Diurnal cycle and multi-decadal trend of formaldehyde in the remote atmosphere near 46° N
- 1Institute of Astrophysics and Geophysics, University of Liège, Liège, Belgium
- 2School of Engineering and Applied Sciences, Harvard University, Cambridge, MA, USA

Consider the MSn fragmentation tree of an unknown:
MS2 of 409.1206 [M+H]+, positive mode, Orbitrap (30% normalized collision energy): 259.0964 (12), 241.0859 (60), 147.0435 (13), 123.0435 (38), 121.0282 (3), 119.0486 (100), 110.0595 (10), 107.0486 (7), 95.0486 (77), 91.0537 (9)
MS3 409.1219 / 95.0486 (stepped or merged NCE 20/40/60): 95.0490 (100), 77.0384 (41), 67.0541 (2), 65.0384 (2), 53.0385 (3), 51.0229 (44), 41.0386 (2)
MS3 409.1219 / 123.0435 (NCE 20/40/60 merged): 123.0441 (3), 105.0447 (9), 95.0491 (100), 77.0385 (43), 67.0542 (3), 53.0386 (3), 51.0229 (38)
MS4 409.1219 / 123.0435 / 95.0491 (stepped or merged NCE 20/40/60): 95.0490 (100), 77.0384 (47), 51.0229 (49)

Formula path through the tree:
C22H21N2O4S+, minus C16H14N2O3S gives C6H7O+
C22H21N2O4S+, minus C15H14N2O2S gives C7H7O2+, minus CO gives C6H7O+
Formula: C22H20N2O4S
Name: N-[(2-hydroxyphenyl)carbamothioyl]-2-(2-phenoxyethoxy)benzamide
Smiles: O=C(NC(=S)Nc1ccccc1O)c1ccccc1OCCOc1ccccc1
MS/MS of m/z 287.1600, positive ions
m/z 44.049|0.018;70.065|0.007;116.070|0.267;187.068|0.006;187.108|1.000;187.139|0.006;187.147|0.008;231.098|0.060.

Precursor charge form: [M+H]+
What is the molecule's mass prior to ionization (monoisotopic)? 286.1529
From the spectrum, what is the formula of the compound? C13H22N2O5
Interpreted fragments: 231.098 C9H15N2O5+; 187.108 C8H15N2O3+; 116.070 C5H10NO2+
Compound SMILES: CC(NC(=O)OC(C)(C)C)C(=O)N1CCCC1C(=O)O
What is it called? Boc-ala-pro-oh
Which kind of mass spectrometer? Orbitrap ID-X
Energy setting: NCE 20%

Abstract. Only very few long-term records of formaldehyde (HCHO) exist that are suitable for trend analysis. Furthermore, many uncertainties remain as to its diurnal cycle, representing a large short-term variability superimposed on seasonal and inter-annual variations that should be accounted for when comparing ground-based observations to, e.g., model results. In this study, we derive a multi-decadal time series (January 1988–June 2015) of HCHO total columns from ground-based high-resolution Fourier transform infrared (FTIR) solar spectra recorded at the high-altitude station of Jungfraujoch (Swiss Alps, 46.5° N, 8.0° E, 3580 m a. s. l. ), allowing for the characterization of the mid-latitudinal atmosphere for background conditions. First we investigate the HCHO diurnal variation, peaking around noontime and mainly driven by the intra-day insolation modulation and methane (CH4) oxidation. We also characterize quantitatively the diurnal cycles by adjusting a parametric model to the observations, which links the daytime to the HCHO columns according to the monthly intra-day regimes. It is then employed to scale all the individual FTIR measurements on a given daytime in order to remove the effect of the intra-day modulation for improving the trend determination and the comparison with HCHO columns simulated by the state-of-the-art GEOS-Chem v9-02 chemical transport model. Such a parametric model will be useful to scale the Jungfraujoch HCHO columns on satellite overpass times in the framework of future calibration/validation efforts of space-borne sensors. GEOS-Chem sensitivity tests suggest then that the seasonal and inter-annual HCHO column variations above Jungfraujoch are predominantly led by the atmospheric CH4 oxidation, with a maximum contribution of 25 % from the anthropogenic non-methane volatile organic compound precursors during wintertime. Finally, trend analysis of the so-scaled 27-year FTIR time series reveals a long-term evolution of the HCHO columns in the remote troposphere to be related to the atmospheric CH4 fluctuations and the short-term OH variability: +2.9 % year−1 between 1988 and 1995, −3.7 % year−1 over 1996–2002 and +0.8 % year−1 from 2003 onwards.